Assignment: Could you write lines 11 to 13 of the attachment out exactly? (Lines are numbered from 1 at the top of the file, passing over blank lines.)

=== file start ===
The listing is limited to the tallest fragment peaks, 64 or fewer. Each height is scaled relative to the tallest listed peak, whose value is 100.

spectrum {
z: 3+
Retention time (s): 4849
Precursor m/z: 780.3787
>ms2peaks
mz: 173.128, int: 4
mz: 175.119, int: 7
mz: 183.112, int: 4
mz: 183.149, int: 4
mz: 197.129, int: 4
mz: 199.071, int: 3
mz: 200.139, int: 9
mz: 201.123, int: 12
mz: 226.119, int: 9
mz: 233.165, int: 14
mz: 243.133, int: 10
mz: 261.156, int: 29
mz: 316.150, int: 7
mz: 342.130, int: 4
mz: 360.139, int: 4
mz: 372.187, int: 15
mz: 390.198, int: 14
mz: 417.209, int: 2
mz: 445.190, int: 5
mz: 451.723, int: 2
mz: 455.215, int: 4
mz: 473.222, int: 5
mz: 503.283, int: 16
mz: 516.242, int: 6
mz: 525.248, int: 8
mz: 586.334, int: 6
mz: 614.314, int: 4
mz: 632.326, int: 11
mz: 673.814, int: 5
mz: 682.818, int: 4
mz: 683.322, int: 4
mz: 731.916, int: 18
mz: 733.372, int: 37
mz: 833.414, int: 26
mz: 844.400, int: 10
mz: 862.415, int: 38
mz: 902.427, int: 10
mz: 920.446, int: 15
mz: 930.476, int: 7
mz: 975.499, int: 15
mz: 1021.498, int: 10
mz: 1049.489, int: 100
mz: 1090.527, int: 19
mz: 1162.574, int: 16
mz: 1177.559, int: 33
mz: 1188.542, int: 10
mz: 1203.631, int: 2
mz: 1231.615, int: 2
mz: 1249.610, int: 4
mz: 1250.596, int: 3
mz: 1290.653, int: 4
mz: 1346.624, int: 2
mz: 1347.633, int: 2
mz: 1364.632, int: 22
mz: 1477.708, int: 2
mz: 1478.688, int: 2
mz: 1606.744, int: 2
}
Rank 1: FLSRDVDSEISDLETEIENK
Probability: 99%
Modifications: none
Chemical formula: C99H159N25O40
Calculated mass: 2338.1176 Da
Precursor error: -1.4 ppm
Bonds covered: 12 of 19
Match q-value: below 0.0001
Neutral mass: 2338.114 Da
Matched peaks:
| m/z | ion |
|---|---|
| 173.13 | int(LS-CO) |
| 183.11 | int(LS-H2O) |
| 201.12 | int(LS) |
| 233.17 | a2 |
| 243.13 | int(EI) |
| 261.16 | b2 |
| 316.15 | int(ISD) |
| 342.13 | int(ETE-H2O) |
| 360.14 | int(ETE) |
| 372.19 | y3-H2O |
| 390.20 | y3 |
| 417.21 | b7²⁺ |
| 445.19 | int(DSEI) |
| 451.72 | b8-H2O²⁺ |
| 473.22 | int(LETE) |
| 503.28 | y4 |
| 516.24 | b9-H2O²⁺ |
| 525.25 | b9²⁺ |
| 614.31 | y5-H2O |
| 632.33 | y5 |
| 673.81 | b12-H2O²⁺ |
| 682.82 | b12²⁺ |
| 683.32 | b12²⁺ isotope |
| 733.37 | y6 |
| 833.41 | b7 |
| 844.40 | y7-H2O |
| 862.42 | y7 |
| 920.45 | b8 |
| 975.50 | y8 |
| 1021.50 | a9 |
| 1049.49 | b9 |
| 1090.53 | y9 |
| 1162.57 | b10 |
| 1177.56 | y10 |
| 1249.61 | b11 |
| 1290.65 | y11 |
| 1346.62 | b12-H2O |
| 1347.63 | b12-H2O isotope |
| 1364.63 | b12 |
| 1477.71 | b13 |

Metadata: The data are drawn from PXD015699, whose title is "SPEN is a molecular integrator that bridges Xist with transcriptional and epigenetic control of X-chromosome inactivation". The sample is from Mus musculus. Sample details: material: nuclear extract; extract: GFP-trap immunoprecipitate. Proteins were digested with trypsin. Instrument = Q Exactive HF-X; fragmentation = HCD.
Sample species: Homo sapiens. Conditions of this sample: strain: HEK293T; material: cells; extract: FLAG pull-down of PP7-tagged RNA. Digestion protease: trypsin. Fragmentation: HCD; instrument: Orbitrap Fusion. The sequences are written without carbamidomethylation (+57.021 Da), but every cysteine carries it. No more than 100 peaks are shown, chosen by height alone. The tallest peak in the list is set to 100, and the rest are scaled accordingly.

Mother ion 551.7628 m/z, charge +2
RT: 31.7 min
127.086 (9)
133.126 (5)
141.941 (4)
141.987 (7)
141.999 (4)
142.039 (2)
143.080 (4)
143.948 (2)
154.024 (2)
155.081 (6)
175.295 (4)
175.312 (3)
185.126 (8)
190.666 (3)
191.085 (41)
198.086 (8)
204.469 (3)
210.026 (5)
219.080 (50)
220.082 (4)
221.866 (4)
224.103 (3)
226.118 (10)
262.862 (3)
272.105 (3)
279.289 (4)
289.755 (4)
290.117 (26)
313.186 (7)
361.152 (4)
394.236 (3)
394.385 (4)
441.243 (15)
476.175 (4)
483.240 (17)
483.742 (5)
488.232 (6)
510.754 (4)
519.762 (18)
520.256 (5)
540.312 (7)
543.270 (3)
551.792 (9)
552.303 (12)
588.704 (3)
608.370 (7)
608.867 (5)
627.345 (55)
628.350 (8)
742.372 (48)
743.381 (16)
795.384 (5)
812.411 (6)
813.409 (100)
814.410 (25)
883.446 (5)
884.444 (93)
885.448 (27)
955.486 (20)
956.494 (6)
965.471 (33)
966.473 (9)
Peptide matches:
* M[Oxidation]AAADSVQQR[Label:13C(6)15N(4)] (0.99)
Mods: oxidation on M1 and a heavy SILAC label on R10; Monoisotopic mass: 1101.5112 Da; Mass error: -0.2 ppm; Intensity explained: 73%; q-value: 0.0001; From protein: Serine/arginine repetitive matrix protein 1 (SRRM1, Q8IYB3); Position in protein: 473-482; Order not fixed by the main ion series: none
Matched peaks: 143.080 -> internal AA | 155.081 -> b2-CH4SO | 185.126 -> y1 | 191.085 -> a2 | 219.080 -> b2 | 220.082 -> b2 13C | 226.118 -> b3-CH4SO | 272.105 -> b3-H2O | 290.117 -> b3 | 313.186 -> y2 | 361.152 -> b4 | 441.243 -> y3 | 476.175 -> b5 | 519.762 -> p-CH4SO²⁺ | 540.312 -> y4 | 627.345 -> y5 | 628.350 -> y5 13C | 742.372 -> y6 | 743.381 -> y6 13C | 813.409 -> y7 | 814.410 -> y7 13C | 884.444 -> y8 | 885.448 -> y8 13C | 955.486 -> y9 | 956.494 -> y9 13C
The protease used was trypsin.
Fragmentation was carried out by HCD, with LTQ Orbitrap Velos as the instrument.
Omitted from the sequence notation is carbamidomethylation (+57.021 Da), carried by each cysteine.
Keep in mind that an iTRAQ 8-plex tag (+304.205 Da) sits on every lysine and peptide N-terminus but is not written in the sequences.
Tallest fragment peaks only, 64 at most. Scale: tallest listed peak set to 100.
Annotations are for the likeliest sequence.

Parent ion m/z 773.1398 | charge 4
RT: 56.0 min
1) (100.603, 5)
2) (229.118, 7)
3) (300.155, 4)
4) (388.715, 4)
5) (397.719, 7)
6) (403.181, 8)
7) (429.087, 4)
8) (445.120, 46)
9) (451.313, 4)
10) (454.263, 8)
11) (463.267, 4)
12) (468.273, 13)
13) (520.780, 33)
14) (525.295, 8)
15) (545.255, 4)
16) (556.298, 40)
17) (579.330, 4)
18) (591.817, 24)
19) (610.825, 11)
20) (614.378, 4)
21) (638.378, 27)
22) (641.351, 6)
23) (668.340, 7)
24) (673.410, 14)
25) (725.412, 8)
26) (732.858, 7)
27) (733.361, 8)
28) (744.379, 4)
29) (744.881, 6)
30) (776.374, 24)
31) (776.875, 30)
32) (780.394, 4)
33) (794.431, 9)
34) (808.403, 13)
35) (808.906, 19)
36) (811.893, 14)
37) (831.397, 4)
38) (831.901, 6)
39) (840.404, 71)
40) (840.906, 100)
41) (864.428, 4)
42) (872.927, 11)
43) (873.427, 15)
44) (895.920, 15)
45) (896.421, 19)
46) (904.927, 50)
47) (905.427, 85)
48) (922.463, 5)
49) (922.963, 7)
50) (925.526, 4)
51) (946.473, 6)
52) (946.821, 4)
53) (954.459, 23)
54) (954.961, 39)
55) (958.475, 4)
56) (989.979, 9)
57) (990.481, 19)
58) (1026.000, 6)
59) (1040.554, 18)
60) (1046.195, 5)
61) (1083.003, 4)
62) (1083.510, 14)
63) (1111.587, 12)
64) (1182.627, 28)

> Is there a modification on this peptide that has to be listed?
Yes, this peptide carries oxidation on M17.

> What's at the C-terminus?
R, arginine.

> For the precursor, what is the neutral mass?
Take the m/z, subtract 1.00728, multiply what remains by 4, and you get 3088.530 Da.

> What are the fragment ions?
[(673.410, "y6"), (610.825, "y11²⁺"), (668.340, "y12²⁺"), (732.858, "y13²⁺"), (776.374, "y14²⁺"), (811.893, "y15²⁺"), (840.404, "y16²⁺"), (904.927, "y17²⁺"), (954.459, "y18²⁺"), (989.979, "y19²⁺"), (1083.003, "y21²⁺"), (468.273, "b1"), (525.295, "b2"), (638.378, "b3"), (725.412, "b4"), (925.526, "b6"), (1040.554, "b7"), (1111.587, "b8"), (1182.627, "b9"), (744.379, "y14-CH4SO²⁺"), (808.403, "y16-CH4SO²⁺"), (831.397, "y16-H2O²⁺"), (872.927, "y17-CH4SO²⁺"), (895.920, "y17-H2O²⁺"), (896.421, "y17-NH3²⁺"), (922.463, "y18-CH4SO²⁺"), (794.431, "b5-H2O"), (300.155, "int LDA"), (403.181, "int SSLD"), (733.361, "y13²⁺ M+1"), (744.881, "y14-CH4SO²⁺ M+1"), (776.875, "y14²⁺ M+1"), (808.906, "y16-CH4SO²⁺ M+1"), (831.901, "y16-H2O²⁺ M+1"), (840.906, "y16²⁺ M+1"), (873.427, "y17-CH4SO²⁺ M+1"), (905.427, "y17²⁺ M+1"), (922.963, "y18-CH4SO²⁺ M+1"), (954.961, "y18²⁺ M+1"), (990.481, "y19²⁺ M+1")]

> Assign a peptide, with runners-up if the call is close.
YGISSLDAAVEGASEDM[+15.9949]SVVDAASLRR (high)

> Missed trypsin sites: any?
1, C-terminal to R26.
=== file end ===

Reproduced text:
mz: 197.129, int: 4
mz: 199.071, int: 3
mz: 200.139, int: 9